Skip to content

Advertisement

BioMedical Engineering OnLine

What do you think about BMC? Take part in

Open Access

Towards active lower limb prosthetic systems: design issues and solutions

BioMedical Engineering OnLine201615(Suppl 3):139

https://doi.org/10.1186/s12938-016-0283-x

Published: 19 December 2016

Keywords

ProstheticsLower limb amputationEngineering designBiomechanicsPsychological adjustment

Background

A prosthesis is a crucial technical substitute that should restore biomechanical function and body integrity for people with lower limb loss or congenital limb absence [1]. Within the last decades, lower limb prostheses developed from passive mechanisms to adaptive mechatronic systems [2]. Contemporary, such prostheses evolve to robotic systems providing powered locomotion support by drives as shown in [3, 4]. According to the review in from [5], 21 different active lower limb prostheses are found in the research literature. With such technologies, various new research questions arise and the idea of prosthesis technology simulation is being discussed [6, 7].

Technically, the mechatronic design of actuators and kinematics as well as the development of suitable control algorithms are challenging tasks [3, 4]. A promising approach to actuation is found in compliant actuators and kinematics that store and transfer energy between gait phases [8]. To command those actuators, controllers that mimic biological function during different gait situations, speeds, and transitions as the one propose by Grimmer et al. [9] are required.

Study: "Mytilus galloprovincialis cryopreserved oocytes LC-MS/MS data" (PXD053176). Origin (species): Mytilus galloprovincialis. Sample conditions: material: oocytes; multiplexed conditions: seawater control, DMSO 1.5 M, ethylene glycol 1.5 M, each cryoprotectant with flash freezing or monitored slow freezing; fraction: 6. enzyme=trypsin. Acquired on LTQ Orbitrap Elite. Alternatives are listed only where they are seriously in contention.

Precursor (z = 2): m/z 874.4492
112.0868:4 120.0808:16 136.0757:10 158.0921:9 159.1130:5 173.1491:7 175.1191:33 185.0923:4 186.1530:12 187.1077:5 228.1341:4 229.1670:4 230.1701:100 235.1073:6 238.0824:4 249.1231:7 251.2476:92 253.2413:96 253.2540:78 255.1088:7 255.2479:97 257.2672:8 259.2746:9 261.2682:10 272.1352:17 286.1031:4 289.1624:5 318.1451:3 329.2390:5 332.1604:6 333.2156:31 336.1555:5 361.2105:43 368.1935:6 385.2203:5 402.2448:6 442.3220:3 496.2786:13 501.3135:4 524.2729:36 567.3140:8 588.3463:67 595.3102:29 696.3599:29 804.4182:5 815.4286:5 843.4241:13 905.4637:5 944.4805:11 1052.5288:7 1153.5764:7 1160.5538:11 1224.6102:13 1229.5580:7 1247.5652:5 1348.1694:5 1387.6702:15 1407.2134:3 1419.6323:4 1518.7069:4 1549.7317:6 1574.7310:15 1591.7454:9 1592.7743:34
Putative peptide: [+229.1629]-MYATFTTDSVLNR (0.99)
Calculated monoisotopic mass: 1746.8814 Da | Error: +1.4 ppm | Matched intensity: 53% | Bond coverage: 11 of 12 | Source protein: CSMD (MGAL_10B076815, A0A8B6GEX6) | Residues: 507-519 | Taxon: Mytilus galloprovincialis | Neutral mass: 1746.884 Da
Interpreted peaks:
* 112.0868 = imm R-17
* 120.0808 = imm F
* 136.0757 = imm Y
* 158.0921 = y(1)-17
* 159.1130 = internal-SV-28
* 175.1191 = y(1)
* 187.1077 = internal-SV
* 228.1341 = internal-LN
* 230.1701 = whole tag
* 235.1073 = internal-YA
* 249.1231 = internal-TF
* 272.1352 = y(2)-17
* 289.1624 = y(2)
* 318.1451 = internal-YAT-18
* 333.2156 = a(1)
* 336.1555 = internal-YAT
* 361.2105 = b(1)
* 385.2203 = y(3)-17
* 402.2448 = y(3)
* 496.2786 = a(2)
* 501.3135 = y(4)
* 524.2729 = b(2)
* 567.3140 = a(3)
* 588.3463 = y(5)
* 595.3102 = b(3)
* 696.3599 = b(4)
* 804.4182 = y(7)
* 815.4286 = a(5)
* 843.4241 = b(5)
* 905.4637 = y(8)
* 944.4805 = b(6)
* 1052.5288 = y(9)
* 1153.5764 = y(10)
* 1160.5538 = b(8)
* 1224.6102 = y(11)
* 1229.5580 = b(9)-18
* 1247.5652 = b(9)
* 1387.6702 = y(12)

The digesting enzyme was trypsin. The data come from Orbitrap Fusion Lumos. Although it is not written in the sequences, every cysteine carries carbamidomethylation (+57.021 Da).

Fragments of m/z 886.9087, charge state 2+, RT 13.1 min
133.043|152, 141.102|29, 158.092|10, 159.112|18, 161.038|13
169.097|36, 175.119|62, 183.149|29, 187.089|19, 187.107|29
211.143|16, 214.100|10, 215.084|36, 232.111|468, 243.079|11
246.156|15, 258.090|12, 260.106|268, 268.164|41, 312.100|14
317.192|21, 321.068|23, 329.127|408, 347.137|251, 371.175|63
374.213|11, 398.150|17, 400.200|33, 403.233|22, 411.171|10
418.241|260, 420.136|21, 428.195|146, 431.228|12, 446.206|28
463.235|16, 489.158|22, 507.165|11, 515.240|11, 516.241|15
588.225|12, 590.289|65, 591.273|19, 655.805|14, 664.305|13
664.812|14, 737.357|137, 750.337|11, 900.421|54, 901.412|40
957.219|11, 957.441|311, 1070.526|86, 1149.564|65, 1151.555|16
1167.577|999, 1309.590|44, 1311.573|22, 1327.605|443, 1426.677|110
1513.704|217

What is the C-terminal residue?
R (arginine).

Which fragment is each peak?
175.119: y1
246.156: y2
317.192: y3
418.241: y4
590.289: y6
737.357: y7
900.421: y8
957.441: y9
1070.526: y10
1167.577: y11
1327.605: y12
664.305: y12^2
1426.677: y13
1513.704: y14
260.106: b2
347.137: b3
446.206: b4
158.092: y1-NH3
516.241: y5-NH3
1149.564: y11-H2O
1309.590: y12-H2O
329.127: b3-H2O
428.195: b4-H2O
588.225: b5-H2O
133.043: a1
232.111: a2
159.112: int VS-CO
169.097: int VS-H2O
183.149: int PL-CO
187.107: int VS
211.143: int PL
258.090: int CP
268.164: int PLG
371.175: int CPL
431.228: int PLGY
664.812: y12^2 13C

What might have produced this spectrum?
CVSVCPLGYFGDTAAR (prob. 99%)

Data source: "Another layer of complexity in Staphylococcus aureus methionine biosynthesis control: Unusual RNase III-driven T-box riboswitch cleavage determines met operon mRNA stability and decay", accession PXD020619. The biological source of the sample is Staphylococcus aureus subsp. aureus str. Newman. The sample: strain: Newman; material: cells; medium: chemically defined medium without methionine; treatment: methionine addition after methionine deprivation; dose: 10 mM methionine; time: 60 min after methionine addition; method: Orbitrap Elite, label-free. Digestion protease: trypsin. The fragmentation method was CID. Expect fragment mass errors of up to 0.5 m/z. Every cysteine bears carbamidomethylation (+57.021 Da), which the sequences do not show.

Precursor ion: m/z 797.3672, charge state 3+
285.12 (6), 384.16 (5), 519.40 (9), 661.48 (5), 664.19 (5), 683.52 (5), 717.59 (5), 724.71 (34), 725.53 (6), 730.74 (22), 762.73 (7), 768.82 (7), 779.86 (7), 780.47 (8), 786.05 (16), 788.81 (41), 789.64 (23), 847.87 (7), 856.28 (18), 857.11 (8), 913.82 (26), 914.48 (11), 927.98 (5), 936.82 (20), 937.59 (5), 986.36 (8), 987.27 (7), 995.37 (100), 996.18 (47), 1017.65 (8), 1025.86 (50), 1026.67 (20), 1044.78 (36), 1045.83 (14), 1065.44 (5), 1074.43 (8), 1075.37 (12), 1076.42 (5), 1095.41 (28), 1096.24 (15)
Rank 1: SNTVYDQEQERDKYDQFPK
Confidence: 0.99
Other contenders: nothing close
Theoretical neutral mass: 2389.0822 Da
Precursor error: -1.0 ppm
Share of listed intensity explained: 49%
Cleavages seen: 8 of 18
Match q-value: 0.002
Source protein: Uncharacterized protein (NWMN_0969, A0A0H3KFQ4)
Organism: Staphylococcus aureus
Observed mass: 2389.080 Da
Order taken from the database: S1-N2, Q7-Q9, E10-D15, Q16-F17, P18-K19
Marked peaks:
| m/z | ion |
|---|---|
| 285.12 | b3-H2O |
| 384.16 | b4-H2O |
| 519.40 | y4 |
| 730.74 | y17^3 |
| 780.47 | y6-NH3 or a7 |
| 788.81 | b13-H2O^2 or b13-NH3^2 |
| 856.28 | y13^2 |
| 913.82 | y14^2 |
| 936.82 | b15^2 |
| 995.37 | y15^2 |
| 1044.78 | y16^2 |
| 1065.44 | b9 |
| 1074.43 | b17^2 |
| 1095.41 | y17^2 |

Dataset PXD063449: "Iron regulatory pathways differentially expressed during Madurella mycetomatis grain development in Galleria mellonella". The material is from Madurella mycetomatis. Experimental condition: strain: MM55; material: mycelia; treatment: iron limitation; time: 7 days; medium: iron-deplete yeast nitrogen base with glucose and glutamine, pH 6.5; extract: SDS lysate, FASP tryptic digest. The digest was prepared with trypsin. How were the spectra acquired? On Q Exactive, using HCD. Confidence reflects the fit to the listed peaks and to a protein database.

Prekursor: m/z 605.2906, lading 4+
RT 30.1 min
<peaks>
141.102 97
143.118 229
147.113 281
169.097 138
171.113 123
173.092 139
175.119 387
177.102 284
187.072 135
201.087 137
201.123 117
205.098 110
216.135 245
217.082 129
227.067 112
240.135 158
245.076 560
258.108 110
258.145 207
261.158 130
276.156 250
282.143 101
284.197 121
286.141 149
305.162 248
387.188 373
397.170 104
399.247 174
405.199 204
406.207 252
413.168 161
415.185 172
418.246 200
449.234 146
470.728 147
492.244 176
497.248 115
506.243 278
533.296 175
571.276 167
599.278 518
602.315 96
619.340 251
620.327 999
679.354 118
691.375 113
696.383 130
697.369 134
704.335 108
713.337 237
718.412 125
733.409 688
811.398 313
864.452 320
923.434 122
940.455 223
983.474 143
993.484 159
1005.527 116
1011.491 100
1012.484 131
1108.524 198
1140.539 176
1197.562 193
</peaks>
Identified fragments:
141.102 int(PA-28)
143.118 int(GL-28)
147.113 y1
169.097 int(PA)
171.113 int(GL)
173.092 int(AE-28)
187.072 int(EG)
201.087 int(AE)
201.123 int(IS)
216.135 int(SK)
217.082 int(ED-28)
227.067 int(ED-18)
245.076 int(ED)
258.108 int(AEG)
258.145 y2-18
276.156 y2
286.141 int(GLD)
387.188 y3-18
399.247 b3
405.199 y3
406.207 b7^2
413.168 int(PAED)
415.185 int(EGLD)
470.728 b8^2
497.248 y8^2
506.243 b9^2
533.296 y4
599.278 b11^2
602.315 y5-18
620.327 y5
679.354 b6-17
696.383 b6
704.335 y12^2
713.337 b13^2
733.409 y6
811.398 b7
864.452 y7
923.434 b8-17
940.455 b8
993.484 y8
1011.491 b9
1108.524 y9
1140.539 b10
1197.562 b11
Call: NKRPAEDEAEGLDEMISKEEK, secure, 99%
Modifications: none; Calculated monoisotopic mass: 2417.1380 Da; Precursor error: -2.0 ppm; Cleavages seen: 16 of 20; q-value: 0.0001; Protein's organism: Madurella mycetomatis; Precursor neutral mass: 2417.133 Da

Analyzing human biomechanics with and without considering the prosthetic system is a crucial basis for design and control that provides requirements and constrains [10]. Further, biomechanical studies can be used to assess the utility of active prostheses and indicate that those improve amputee gait [3, 11].

As prostheses are not only used by people, but aim at replacing lost parts of amputees’ bodies, human factors show significant impact on prosthetic development from a psychological perspective [1214]. Those comprise aspects such as acceptance [15] and integration to the body schema [1620].

Those human factors impact technical design [21, 22] and need psychological methods to be surveyed [2325] and considered in design [26]. Additionally, insights regarding human factors can be used to develop and improve novel techniques for movement rehabilitation, e.g., gait training in virtual reality environments [2729].

The articles in this supplement contribute to those topics by tackling elastic actuation, gait recognition and control, biomechanical analysis and simulation, human factors, and virtual reality rehabilitation.